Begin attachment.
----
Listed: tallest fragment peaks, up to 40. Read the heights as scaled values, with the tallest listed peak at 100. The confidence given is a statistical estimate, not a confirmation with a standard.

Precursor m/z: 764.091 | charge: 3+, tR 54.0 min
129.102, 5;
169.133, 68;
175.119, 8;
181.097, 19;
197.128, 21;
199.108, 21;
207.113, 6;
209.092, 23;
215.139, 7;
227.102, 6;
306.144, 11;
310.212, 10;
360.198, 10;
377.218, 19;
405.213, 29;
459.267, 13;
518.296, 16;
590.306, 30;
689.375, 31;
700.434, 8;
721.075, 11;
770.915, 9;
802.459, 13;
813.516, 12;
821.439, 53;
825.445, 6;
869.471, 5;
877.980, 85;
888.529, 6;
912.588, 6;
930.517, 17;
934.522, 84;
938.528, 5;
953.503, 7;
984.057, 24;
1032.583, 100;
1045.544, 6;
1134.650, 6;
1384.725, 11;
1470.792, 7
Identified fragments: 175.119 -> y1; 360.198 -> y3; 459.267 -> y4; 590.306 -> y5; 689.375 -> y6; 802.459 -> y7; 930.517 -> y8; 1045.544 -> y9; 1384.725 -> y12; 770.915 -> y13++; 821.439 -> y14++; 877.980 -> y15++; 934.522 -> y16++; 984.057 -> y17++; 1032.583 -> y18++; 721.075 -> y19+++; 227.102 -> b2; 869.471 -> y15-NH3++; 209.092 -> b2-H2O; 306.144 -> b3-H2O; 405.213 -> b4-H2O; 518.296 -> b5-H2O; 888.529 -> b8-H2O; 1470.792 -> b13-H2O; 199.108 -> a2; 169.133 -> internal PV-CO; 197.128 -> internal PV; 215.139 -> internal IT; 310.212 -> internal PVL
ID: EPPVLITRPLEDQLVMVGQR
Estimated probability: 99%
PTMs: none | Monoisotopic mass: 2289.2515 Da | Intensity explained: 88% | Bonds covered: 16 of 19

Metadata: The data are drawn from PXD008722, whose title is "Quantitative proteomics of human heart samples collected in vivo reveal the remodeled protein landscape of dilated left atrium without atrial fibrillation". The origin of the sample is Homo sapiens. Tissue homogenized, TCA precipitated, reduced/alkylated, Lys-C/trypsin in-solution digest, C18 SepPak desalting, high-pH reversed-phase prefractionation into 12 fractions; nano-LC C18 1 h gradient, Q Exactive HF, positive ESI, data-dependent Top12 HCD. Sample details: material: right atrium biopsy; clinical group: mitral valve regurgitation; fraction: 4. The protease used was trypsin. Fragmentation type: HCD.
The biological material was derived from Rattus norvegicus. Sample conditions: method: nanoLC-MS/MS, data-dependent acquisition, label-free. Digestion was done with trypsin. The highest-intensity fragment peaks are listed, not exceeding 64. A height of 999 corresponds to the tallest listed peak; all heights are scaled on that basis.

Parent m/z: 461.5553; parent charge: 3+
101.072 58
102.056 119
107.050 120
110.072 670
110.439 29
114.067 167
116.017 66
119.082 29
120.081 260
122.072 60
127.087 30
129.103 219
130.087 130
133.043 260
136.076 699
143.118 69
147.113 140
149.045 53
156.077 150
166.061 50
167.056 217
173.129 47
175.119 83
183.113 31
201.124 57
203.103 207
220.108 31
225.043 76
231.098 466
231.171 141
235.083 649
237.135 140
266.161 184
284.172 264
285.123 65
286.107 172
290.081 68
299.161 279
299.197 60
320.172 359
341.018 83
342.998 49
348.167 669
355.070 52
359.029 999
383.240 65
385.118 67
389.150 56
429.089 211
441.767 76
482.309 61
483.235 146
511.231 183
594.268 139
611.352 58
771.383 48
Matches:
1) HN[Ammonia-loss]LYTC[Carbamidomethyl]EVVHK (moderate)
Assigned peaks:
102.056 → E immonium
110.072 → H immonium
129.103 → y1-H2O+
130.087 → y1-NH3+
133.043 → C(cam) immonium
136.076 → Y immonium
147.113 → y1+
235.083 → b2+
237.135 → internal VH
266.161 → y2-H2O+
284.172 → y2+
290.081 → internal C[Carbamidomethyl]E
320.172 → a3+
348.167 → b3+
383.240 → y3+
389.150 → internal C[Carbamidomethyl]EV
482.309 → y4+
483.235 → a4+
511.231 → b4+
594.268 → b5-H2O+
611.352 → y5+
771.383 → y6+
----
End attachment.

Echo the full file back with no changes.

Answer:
Listed: tallest fragment peaks, up to 40. Read the heights as scaled values, with the tallest listed peak at 100. The confidence given is a statistical estimate, not a confirmation with a standard.

Precursor m/z: 764.091 | charge: 3+, tR 54.0 min
129.102, 5;
169.133, 68;
175.119, 8;
181.097, 19;
197.128, 21;
199.108, 21;
207.113, 6;
209.092, 23;
215.139, 7;
227.102, 6;
306.144, 11;
310.212, 10;
360.198, 10;
377.218, 19;
405.213, 29;
459.267, 13;
518.296, 16;
590.306, 30;
689.375, 31;
700.434, 8;
721.075, 11;
770.915, 9;
802.459, 13;
813.516, 12;
821.439, 53;
825.445, 6;
869.471, 5;
877.980, 85;
888.529, 6;
912.588, 6;
930.517, 17;
934.522, 84;
938.528, 5;
953.503, 7;
984.057, 24;
1032.583, 100;
1045.544, 6;
1134.650, 6;
1384.725, 11;
1470.792, 7
Identified fragments: 175.119 -> y1; 360.198 -> y3; 459.267 -> y4; 590.306 -> y5; 689.375 -> y6; 802.459 -> y7; 930.517 -> y8; 1045.544 -> y9; 1384.725 -> y12; 770.915 -> y13++; 821.439 -> y14++; 877.980 -> y15++; 934.522 -> y16++; 984.057 -> y17++; 1032.583 -> y18++; 721.075 -> y19+++; 227.102 -> b2; 869.471 -> y15-NH3++; 209.092 -> b2-H2O; 306.144 -> b3-H2O; 405.213 -> b4-H2O; 518.296 -> b5-H2O; 888.529 -> b8-H2O; 1470.792 -> b13-H2O; 199.108 -> a2; 169.133 -> internal PV-CO; 197.128 -> internal PV; 215.139 -> internal IT; 310.212 -> internal PVL
ID: EPPVLITRPLEDQLVMVGQR
Estimated probability: 99%
PTMs: none | Monoisotopic mass: 2289.2515 Da | Intensity explained: 88% | Bonds covered: 16 of 19

Metadata: The data are drawn from PXD008722, whose title is "Quantitative proteomics of human heart samples collected in vivo reveal the remodeled protein landscape of dilated left atrium without atrial fibrillation". The origin of the sample is Homo sapiens. Tissue homogenized, TCA precipitated, reduced/alkylated, Lys-C/trypsin in-solution digest, C18 SepPak desalting, high-pH reversed-phase prefractionation into 12 fractions; nano-LC C18 1 h gradient, Q Exactive HF, positive ESI, data-dependent Top12 HCD. Sample details: material: right atrium biopsy; clinical group: mitral valve regurgitation; fraction: 4. The protease used was trypsin. Fragmentation type: HCD.
The biological material was derived from Rattus norvegicus. Sample conditions: method: nanoLC-MS/MS, data-dependent acquisition, label-free. Digestion was done with trypsin. The highest-intensity fragment peaks are listed, not exceeding 64. A height of 999 corresponds to the tallest listed peak; all heights are scaled on that basis.

Parent m/z: 461.5553; parent charge: 3+
101.072 58
102.056 119
107.050 120
110.072 670
110.439 29
114.067 167
116.017 66
119.082 29
120.081 260
122.072 60
127.087 30
129.103 219
130.087 130
133.043 260
136.076 699
143.118 69
147.113 140
149.045 53
156.077 150
166.061 50
167.056 217
173.129 47
175.119 83
183.113 31
201.124 57
203.103 207
220.108 31
225.043 76
231.098 466
231.171 141
235.083 649
237.135 140
266.161 184
284.172 264
285.123 65
286.107 172
290.081 68
299.161 279
299.197 60
320.172 359
341.018 83
342.998 49
348.167 669
355.070 52
359.029 999
383.240 65
385.118 67
389.150 56
429.089 211
441.767 76
482.309 61
483.235 146
511.231 183
594.268 139
611.352 58
771.383 48
Matches:
1) HN[Ammonia-loss]LYTC[Carbamidomethyl]EVVHK (moderate)
Assigned peaks:
102.056 → E immonium
110.072 → H immonium
129.103 → y1-H2O+
130.087 → y1-NH3+
133.043 → C(cam) immonium
136.076 → Y immonium
147.113 → y1+
235.083 → b2+
237.135 → internal VH
266.161 → y2-H2O+
284.172 → y2+
290.081 → internal C[Carbamidomethyl]E
320.172 → a3+
348.167 → b3+
383.240 → y3+
389.150 → internal C[Carbamidomethyl]EV
482.309 → y4+
483.235 → a4+
511.231 → b4+
594.268 → b5-H2O+
611.352 → y5+
771.383 → y6+